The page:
At this juncture, a significant distinction arises between developmental editing and writer coaching. Writer coaching is entirely focused on the writer. It works within the boundaries set by the writer for the universe they have created, ensuring that the coach's guidance remains faithful to the writer's vision. The improvements proposed by a writer coach are a result of brainstorming sessions and are executed in a way that enables the writer to reach those conclusions independently. The suggestions aim to inspire the writer and facilitate a more efficient writing process, focusing on offering fresh perspectives that the writer may have overlooked. In essence, writer coaching always prioritizes the writer, and the writing process remains entirely driven by the writer.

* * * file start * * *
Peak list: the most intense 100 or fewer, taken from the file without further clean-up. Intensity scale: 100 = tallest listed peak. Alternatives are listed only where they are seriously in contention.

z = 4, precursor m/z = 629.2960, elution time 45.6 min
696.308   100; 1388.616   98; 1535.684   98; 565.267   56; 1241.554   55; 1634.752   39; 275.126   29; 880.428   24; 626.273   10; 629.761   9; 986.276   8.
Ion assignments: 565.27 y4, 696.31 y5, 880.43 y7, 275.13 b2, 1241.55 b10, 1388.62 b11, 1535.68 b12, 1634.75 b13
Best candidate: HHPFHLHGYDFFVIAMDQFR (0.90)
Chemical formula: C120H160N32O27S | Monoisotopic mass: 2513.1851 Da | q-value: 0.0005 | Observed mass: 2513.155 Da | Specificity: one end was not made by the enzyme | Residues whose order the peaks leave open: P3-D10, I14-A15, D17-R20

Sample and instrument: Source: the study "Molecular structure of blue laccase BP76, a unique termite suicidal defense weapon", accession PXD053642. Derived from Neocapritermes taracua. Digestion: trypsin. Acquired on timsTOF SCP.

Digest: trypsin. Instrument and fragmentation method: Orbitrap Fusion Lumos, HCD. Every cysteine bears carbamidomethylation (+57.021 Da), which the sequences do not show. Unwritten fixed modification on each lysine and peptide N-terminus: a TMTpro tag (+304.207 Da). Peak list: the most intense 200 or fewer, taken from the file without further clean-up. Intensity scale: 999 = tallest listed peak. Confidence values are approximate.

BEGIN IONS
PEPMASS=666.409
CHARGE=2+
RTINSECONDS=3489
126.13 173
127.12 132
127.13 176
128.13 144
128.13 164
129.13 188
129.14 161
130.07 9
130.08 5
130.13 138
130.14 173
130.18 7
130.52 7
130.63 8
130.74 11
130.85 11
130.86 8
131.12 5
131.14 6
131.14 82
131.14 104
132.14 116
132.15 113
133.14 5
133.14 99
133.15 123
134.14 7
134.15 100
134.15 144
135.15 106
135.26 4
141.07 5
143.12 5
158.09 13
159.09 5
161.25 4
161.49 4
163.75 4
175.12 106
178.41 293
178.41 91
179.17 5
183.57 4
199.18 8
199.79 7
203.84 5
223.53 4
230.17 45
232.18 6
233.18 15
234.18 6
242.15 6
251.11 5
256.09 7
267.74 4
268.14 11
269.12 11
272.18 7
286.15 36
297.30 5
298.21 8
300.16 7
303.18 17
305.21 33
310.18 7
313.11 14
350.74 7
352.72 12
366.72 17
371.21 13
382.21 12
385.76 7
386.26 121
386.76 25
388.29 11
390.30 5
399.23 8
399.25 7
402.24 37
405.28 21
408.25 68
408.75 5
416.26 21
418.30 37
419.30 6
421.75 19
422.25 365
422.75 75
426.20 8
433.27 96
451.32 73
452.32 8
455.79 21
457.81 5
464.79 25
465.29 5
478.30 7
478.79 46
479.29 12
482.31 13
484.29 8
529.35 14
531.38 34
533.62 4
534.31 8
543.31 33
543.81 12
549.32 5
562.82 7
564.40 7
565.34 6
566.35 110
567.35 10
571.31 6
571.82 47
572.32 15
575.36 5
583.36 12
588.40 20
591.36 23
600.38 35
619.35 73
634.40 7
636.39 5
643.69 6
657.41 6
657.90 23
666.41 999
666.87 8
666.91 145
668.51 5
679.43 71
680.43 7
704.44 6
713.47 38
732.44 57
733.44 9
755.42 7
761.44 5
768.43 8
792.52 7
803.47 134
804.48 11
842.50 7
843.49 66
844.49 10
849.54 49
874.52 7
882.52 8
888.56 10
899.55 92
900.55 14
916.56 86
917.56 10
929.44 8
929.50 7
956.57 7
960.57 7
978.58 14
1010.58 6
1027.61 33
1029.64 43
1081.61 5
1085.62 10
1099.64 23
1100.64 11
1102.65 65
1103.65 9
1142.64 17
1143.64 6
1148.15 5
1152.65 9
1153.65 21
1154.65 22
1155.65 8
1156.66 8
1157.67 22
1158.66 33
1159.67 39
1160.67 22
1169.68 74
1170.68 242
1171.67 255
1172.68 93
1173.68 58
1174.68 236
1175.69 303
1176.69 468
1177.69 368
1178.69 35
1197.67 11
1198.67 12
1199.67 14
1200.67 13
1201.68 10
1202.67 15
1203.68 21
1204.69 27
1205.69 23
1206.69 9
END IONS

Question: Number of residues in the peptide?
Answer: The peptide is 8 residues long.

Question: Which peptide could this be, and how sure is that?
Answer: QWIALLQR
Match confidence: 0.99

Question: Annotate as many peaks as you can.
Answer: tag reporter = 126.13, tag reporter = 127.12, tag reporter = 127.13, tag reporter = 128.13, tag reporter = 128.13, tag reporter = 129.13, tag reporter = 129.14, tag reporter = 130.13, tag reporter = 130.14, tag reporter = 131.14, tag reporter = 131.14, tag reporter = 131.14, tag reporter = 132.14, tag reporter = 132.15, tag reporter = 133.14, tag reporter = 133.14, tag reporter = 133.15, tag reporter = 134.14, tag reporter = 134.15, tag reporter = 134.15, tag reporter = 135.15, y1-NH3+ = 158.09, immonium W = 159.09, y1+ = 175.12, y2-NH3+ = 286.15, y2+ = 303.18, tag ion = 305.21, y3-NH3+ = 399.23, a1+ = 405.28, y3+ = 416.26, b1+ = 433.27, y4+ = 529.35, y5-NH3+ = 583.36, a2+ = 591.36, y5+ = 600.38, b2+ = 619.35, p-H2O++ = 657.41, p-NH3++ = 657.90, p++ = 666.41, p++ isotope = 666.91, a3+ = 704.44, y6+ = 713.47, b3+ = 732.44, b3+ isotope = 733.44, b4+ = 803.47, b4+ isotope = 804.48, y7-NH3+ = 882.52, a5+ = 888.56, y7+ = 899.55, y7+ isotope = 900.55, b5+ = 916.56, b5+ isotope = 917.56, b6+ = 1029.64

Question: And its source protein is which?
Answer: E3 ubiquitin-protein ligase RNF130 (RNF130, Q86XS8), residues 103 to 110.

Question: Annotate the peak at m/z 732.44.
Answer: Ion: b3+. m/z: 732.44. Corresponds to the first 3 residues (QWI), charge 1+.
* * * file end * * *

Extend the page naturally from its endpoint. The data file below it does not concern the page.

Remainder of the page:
In the realm of developmental editing, the work itself takes precedence. The goal of the developmental editor is to transform the work into its strongest possible version, enhancing its chances of being published and potentially making it a bestseller. While the writer retains control over much of the process in writer coaching, the editorial leadership takes center stage in the developmental editing process. Therefore, when engaging in developmental editing, it's more beneficial to select an experienced editor with a background in your specific genre who has worked on similar works and is well-versed in the category.